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Helping Kids Make Real Progress: A Systems Approach

There is a set of givens supported by years of research and the evolution of Children’s Systems of Care that informs the development of effective care for children with intellectual and behavioral challenges: (A) The earlier services begin the better; (B) Services need to be tailored to the individual needs of children and their parents or care takers; (C) Complex issues facing a child require an interdisciplinary approach; (D) Collaboration and close coordination among the key people involved in a child’s life (family members, caregivers, therapists, physicians, teachers, etc.) improves outcomes and reduces costs; and (E) For there to be a true continuum of services, providers should consider expanding their range of services, including comprehensive behavior support and assistive technologies in order to productively focus on what is appropriate and effective for the individual served. Providers often focus on one method of treatment, typically Applied Behavior Analysis or Cognitive Behavior Therapy, to the exclusion of others and miss the opportunity to maximize the effectiveness of their services. Better clinical outcomes and cost effectiveness can align.

First Children’s Services operates in New Jersey where the public system of care for children with intellectual and behavioral challenges is aligned with the principles above, which sets a foundation to meet our objective of flexibly meeting the needs of families regardless of payers. The NJ Children’s System of Care (CSOC), managed under the Department of Children and Families (DCF) has evolved over fifteen years and offers a variety of behavioral health services based on the needs of the children it serves including traditional one-to-one therapy as well as behavior support services utilizing paraprofessional and professional staff. NJ CSOC is an example with statewide architecture and operations including 365/24/7 access, screening, mobile response, assessment and service planning, and case management without any barriers related to insurance, language, or geography. In 2013, NJ became the first to integrate youth with IDD into the statewide system of care.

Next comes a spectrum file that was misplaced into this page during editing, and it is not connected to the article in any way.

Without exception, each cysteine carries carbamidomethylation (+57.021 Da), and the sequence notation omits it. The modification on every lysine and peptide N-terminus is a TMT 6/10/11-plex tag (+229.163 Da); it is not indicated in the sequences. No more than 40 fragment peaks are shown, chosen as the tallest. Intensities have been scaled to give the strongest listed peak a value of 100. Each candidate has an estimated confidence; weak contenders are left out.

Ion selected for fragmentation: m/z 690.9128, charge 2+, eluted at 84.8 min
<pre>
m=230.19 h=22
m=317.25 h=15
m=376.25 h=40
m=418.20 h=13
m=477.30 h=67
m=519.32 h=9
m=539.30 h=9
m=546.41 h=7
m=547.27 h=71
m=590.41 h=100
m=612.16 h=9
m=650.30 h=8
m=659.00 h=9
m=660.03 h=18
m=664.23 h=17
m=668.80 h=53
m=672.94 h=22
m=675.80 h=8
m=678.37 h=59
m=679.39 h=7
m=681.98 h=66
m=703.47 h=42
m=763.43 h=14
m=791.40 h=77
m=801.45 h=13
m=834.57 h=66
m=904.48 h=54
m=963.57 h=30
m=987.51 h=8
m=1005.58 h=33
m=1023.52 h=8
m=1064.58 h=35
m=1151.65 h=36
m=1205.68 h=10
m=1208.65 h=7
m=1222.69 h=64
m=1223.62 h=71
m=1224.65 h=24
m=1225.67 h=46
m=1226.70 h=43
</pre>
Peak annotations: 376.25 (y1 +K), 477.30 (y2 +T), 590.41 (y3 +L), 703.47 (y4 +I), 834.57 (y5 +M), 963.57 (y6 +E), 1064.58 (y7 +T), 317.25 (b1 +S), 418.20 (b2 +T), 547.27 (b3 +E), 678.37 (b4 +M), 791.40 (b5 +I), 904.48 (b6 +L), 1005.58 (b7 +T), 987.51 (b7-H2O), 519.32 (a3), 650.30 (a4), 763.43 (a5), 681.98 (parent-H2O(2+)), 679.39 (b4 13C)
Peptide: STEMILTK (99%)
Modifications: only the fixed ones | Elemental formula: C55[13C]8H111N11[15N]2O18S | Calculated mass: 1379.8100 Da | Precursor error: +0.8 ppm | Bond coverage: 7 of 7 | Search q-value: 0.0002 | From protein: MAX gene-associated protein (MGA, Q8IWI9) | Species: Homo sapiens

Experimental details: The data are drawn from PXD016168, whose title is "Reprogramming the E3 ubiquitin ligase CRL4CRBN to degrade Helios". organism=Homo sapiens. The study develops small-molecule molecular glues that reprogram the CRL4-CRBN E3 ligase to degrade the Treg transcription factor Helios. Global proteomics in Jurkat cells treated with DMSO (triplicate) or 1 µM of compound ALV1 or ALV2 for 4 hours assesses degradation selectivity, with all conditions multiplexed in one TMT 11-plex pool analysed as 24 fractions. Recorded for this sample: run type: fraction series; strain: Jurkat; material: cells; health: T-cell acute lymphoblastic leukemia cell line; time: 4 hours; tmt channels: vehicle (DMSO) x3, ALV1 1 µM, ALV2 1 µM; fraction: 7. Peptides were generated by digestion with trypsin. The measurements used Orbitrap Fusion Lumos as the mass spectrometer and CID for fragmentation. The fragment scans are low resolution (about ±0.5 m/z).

While there is broad agreement as to major SOC principles nationally, many other service delivery systems don’t follow them due to resource limitations. This article addresses practical approaches for integrating key principles into a comprehensive and effective children’s behavior health system of care for children with intellectual and behavioral challenges. The following examples define key strategies and illustrate why they have been employed to benefit child and family consumers.

  1. Early Screening and Referral. The CDC encourages pediatricians and other primary care physicians to use basic developmental screening tools during routine “well-baby/well child” visits. Unfortunately, many pediatricians still fail to incorporate developmental screening as a routine part of care. This results in a missed opportunity to identify issues that can be addressed early in a child’s life and improve outcomes.

As a remedy, reliable screening tools, such as the MCHAT 2 are available at no cost and physician’s staff can be briefly trained to have a parent complete a short questionnaire, score and file it in the medical record for the physician to review during a child’s office visit. If the doctor’s observations and MCHAT findings both suggest the possibility of developmental deficits, timely referral should be made to an appropriate specialist, e.g., developmental pediatrician, neurologist, child psychiatrist or psychologist, for a comprehensive diagnostic evaluation. To achieve this integrated care approach, systems need to adapt by augmenting practice within specific types of diagnostic professionals to exponentially increase who can screen young children, through training and continuing education.